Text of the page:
Amen. Too many friends get snared in the cult of old cameras' alleged ability to bestow a super power on whoever trips the shutter to produce exceptional images. Were that it was true...

Yup, goes the other way also, those that think if they have the latest, greatest model, they'll produce better images.
 
Slightly off topic but true story that has happened more times than you think.......

Customer buys a camera made in late 1970's and a fresh roll of color print film.
Customer has film developed and scanned sent via Dropbox.
Customer calls to complain to the lab that the images look "new" and not like old photos he has seen on Pinterest. Like why does my photos look new, I shot them with an old camera.........!
Lab tech rolls eyes.
Wish I was closer just to buy you a sympathetic beer for that one! Guess it's an occupational hazard.
 
Yes, these cameras deserve to be used, I had a 645 some years ago, I found it a bit front heavy, but deeply regret getting rid of it, they all take great photos, and photographers like Vivien Maier put her TLR,s to very good use.
I been thinking and I think the people that excelled with the older cameras, twin lens ect, were people that would have excelled with what ever camera they had. They knew how view a photo and how to put it in the camera and how to expose the frame.
 
Both the cameras you've listed are very good, but neither cameras have interchangeable lenses, if this is something you might need, there's a few out there that you can do so, Mamiya made a few, I used a C330 s for a lot of my work for magazine work
Did you ever try the C330 for anything even vaguely similar to street grabs ? If so, how did that work out ?
 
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If one is considering Street shooting with vintage gear (of ANY format size) then first deploy your current modern gear for the task but using the vintage camera procedure. If you cant master the procedure while using your familiar gear then its hopeless to attempt it with vintage gear.

Here are the basics of vintage Street work. Try it with your current gear and practice until you succeed. With digital gear practice at ISO 1250, jpeg only, and monochrome. You need a manual focusing scale, preferably on an adapted old MF lens ($50). Heres the How-To:

• Film and soup that provide 4-digit ASA speed.
• Have no concern about grain.
• Reliance on deep DoF and prefocusing, or estimated focus by the focusing scale.
• Prefocus accurately on a target at similar distance to your intended subject.
• Expect to crop, for both leveling and "reach".
• Learn to shoot without using the viewfinder.
• Raise camera to eye level for no more than a very brief moment and then quickly lower it. You are aiming, NOT composing. You composed before raising the camera.

Attached typical examples are with both digital and film gear. Note reliance on deep DoF and on high-ish shutter speeds. These are all grab shots. All strangers to me, and Im not hired to document any events (IOW no priveleged access or permission).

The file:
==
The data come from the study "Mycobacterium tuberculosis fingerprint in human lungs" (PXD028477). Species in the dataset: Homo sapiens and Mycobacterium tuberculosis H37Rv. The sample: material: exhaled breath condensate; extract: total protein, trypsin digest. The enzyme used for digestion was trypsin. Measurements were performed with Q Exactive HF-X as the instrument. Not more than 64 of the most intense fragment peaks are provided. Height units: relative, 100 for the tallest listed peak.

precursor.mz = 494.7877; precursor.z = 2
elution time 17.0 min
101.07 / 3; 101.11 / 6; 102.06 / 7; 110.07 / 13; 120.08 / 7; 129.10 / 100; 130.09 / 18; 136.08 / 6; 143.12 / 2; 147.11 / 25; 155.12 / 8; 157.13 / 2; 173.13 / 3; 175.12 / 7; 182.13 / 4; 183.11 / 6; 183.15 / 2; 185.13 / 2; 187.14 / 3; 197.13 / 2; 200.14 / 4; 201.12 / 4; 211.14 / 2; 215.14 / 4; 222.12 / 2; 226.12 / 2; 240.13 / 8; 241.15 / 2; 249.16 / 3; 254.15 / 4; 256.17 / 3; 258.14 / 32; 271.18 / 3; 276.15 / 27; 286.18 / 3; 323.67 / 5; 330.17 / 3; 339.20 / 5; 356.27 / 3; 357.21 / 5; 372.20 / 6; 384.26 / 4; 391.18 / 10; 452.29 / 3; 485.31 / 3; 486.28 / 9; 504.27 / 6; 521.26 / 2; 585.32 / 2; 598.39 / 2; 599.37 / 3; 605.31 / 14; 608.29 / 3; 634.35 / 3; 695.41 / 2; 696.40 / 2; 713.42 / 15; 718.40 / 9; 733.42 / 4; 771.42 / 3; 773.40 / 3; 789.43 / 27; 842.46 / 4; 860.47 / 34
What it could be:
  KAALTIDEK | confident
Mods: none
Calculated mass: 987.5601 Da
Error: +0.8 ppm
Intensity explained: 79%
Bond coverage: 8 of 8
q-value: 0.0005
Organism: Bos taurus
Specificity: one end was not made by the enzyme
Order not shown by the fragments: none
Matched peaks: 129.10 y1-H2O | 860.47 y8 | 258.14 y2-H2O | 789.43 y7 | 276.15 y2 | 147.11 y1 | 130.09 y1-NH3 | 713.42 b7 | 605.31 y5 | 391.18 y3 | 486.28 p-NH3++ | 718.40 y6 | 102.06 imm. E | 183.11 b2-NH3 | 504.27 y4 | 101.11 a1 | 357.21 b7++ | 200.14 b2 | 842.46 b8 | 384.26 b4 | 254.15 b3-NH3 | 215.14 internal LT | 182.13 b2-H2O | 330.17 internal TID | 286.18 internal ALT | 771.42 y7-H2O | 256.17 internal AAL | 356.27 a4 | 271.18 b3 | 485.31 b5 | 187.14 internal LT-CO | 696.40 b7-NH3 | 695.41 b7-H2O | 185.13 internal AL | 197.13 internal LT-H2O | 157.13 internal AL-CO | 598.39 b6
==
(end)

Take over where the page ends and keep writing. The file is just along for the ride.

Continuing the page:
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Did you ever try the C330 for anything even vaguely similar to street grabs ? If so, how did that work out ?
No, street photography has never been my thing, but I can't see why it couldn't be used for it, majority of the time the camera was fitted onto a tripod, but from time to time I did use it with just just the strap around my neck.
 
Hello, TPF!
I'd like to get a medium-format 6x6 film camera for black-and-white street photography. I've found a couple of used cameras online from reputable dealers: a Yashika 120G for $300 and a Rollei Rolleiflex 3.5 T for $550. They both seem promising, but I know nothing about medium-format cameras.
I have a little bit of darkroom experience — not enough to really know what I'm doing, but enough to know what I'm getting into. As a hobbyist on a budget, the one I get should be a keeper, not something to upgrade from later. What matter are sturdiness and image quality.
Thoughts? Advice? Thanks!

Hello, TPF!
I'd like to get a medium-format 6x6 film camera for black-and-white street photography. I've found a couple of used cameras online from reputable dealers: a Yashika 120G for $300 and a Rollei Rolleiflex 3.5 T for $550. They both seem promising, but I know nothing about medium-format cameras.
I have a little bit of darkroom experience — not enough to really know what I'm doing, but enough to know what I'm getting into. As a hobbyist on a budget, the one I get should be a keeper, not something to upgrade from later. What matter are sturdiness and image quality.
Thoughts? Advice? Thanks!
In my experience, and that of several users I've known, the mechanical quality of Rolleiflex and Yashica TLR's leaves much to be desired. Far more practical would be any one of the Mamiya TLR's - they all have a proven track record for durability, and they offer lens interchangeability to boot. And the image quality is nothing to sneeze at. My Rolleiflex has the 75 f/3.5 Zeiss Planar lens, probably the best of all the options, but it's useless since the focus gear is off the rail, and the shutter speed/aperture mechanism appears to be stripped. And it's been babied, same as all my gear.
Though I prefer 6 x 7 or 6 x 9 format, when it's too crowded to set up my big cameras on a tripod I use a 6 x 6 Super Fujica-6 folding rangefinder with a 7.5cm f/3.5 Fujinar, bought new in Tokyo about 1966 and still in near-perfect condition.
When you have made your choice, be sure to let us know how you're getting on with it.